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Tax Relief for Hurricane Sandy Victims

The Internal Revenue Service announced tax relief to affected individuals and businesses after the destruction that Hurricane Sandy unleashed. Those affected in Connecticut, New Jersey, New York, and other areas may qualify for this tax relief. If the location is deemed a disaster area, then any tax relief is automatically provided and contact with the IRS is not necessary.

Among the tax relief efforts are an extension of various tax filing and payments. The fourth quarter individual estimated tax payments are due February 1, 2013 instead of January 15, 2013. Payroll and excise tax returns and payments are also due now on February 1, 2013. Any late-payment or filing penalties will be abated for those in the affected areas.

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Avoiding Phony IRS Websites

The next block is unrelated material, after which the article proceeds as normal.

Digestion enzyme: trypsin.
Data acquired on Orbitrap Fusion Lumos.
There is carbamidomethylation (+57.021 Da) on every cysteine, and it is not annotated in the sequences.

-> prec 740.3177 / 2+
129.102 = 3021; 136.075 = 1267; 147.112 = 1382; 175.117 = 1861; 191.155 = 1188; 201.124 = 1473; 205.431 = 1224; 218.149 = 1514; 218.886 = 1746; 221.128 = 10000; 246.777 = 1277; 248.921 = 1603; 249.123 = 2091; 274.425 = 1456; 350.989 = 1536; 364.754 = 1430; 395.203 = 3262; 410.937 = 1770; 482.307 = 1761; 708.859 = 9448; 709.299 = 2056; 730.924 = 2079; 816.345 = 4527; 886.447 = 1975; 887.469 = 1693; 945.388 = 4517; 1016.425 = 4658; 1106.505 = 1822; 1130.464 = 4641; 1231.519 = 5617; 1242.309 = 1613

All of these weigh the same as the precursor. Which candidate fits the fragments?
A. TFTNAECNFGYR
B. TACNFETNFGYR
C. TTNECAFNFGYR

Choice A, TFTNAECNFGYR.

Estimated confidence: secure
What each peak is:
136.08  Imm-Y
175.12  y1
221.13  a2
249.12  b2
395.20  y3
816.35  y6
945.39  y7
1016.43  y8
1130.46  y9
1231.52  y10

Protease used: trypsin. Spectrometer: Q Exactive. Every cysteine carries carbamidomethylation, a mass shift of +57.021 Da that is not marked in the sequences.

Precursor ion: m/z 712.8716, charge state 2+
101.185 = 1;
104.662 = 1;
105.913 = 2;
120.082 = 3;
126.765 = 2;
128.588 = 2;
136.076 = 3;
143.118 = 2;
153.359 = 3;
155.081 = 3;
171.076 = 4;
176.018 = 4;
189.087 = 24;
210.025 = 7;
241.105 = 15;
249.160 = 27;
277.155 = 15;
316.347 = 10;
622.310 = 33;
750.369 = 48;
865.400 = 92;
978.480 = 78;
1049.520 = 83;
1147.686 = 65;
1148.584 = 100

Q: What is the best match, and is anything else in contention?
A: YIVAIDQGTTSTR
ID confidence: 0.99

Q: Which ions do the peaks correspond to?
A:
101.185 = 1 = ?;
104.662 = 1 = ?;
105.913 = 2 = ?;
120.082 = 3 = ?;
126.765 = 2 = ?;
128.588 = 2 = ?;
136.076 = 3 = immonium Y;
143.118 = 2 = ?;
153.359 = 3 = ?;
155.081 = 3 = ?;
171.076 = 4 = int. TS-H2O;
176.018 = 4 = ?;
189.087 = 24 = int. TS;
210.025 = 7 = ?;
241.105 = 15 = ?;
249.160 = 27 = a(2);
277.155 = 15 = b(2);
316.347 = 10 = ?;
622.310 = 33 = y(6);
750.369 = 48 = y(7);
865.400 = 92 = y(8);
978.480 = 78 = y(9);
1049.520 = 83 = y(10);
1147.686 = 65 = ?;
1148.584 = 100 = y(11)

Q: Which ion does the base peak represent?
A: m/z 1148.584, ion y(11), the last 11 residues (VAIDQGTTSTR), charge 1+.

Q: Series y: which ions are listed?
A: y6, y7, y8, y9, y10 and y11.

Phony IRS Email

 Have you ever received an email from a family member, friend, or a company asking for personal or financial information? You may have been targeted by a growing type of cyber-attack known as phishing. Phishing emails or websites disguise themselves as legitimate ones and try to steal a victim’s money or identity. Even the Internal Revenue Service is subject to impersonators in these kinds of scams.

The IRS is issuing a warning about a new tax scam that uses a website that mimics the IRS e-Services online registration page. The actual IRS e-Services page offers web-based products for tax preparers, not the general public. The phony web page looks almost identical to the real one.

The address of the official IRS website is www.irs.gov. Don’t be misled by sites claiming to be the IRS but ending in .com, .net, .org or other designations instead of .gov.

Be aware that the IRS does not initiate contact with taxpayers by email to request personal or financial information. This includes any type of electronic communication, such as text messages and social media channels.

 If you find a suspicious website that claims to be the IRS, send the site’s URL by email to phishing@irs.gov. Use the subject line, ‘Suspicious website’. If you get an unsolicited email that appears to be from the IRS, report it by sending it to phishing@irs.gov.